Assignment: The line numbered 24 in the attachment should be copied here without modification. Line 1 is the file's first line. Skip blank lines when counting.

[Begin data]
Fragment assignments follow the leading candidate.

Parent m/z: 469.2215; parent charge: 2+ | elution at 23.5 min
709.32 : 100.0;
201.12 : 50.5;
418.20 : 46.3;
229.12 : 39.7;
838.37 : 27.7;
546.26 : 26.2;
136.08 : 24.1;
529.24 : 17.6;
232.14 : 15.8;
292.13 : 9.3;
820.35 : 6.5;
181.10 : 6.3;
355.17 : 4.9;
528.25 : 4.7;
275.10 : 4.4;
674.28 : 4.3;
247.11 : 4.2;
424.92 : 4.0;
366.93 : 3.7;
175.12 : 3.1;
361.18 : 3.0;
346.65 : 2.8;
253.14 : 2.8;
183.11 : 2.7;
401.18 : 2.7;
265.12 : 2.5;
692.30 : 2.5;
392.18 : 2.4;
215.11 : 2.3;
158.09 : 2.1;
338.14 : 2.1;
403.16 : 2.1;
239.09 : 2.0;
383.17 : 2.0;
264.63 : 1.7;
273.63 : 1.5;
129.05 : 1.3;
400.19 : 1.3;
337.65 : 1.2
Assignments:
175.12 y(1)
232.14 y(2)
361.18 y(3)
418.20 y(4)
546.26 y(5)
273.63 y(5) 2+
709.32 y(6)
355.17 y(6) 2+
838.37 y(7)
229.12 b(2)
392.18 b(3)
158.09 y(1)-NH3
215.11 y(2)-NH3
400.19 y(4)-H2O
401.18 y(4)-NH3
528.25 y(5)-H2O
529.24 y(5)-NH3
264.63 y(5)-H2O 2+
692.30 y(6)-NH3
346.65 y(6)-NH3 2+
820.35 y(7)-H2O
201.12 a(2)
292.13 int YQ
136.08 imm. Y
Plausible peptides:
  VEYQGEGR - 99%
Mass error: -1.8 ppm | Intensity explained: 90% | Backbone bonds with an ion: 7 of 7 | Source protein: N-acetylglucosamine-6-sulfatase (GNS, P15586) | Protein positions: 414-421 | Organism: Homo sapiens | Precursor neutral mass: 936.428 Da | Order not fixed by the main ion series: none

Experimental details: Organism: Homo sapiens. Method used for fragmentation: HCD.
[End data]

346.65 : 2.8;